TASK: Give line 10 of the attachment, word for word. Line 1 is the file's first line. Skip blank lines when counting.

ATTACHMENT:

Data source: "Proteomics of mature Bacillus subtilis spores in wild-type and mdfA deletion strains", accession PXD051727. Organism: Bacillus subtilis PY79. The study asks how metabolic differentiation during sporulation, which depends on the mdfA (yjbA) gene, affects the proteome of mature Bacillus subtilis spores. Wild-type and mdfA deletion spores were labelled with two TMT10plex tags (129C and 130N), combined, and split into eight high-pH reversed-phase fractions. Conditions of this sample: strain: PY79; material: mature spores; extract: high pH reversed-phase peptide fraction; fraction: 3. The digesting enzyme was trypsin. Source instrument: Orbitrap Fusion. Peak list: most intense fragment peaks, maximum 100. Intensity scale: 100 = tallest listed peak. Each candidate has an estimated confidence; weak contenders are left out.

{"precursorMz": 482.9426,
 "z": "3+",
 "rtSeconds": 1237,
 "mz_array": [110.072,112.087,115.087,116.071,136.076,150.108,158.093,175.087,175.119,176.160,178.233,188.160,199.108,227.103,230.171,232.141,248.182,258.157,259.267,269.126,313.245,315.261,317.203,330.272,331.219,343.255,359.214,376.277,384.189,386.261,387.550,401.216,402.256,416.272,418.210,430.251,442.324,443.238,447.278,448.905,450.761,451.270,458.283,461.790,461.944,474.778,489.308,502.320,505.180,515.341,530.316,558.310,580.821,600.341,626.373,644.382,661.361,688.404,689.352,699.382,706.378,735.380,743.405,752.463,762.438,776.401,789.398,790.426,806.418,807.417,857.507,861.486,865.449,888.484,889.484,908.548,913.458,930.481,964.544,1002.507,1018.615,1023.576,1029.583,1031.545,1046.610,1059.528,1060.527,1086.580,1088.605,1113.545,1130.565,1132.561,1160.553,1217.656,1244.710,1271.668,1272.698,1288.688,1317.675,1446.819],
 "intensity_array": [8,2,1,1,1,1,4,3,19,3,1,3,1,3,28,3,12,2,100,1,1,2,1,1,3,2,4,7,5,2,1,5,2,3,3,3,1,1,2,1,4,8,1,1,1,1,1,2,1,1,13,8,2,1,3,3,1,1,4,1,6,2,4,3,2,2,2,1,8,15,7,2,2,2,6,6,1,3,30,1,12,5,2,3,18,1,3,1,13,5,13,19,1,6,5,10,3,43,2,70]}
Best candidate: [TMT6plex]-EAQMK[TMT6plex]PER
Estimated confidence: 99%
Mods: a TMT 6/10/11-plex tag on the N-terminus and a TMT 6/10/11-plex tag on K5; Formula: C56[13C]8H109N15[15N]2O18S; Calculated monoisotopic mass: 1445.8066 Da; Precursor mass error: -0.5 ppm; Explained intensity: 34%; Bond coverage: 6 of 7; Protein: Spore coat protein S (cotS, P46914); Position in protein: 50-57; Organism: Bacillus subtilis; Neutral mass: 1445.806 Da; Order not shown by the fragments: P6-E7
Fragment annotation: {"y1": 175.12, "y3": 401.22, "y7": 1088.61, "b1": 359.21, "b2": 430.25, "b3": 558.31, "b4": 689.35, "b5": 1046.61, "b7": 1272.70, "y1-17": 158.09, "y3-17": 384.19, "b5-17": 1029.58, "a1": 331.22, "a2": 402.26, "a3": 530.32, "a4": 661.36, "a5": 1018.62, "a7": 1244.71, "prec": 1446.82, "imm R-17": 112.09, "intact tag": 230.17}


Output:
Fragment annotation: {"y1": 175.12, "y3": 401.22, "y7": 1088.61, "b1": 359.21, "b2": 430.25, "b3": 558.31, "b4": 689.35, "b5": 1046.61, "b7": 1272.70, "y1-17": 158.09, "y3-17": 384.19, "b5-17": 1029.58, "a1": 331.22, "a2": 402.26, "a3": 530.32, "a4": 661.36, "a5": 1018.62, "a7": 1244.71, "prec": 1446.82, "imm R-17": 112.09, "intact tag": 230.17}